All You Need to Know About Zeroconf
The goal is autoconfiguration on a local network, and the trick is that on a local network you can just broadcast to find things. (Think AppleTalk, NetBIOS, but based on IP.)
Three pieces, oversimplified:
- IP autoconfiguration: choose an IP, ARP for it, and grab it if you didn't see anyone else ARPing for it
- multicast DNS: broadcast DNS queries to get localnet-wide responses; choose name with a backoff protocol like the IP one
- service discovery: a special DNS hierarchy with "hostnames" like
_ssh._tcp, where the DNS response includes hostnames supporting that protocol
The talk had all sorts of the nice demos you'd expect, like being able to hit "open ssh connection" in his terminal and seeing a list of ssh-able hosts nearby, or plugging in a webcam and getting its configuration page in Safari's browser links. I especially liked how he emphasized simplicity: he kept making references to maxims like "you know it's done when you can't remove anything more", and how it's getting implemented on tiny embedded devices.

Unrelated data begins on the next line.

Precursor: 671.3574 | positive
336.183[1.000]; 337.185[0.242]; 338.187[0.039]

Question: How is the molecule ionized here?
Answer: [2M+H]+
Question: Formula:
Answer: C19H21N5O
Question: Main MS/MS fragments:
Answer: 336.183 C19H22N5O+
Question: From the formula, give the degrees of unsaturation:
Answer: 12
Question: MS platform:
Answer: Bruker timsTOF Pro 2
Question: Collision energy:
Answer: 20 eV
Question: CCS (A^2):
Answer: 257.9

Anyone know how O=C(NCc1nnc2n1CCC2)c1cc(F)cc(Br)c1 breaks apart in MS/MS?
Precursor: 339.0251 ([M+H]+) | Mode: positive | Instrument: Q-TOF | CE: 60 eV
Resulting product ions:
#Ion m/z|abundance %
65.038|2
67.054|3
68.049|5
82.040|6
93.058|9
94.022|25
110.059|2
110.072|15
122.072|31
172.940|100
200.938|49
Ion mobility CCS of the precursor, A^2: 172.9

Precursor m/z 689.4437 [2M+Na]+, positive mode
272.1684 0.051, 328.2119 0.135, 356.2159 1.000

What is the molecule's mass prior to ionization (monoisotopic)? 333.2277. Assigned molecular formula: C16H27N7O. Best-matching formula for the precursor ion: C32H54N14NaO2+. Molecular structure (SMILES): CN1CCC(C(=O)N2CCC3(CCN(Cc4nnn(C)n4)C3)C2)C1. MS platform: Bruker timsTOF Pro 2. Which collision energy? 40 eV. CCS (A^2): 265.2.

All You Need to Know About Avahi
Apple has an open source implementation, but it's apparently non-free according to Debian(?). Avahi is an LGPL reimplementation of the spec. I asked Stuart (the speaker) what he thought about it and he seemed pretty excited, saying the Avahi devs had helped find bugs in other people's implementations.
The Avahi daemon answers requests and caches responses (so, for example, if some other computer queries the network for available printers, your computer can cache the response and not make the same request of its own). Services can be registered with the daemon via a file in a directory in
/etcor via an IPC call. They use DBUS for IPC. There are a bunch of cute supporting apps (like
service-discovery-applet, a Gnome panel applet) and simple programs to talk to the daemon, so running
avahi-publish-service "Desktop SSH" _ssh._tcp 22makes an entry "Desktop SSH" immediately appear in the drop-down list on the applet.
Avahi on Ubuntu installation instructions (some
apt-gets and some daemon restarts).
Why Evan Cares
- Home network uses DHCP, so maybe I can use mDNS to connect my laptop. Roommates use Windows and Macs, and I'd like to share files (iTunes?) with them.
- On the bus to work I've been thinking about how it'd be neat to do some sort of local IM or game; the internet connection sucks but local wireless ought to be fast. I have lots of social get-togethers involving laptops where there ought to be some neat sorts of exchanges.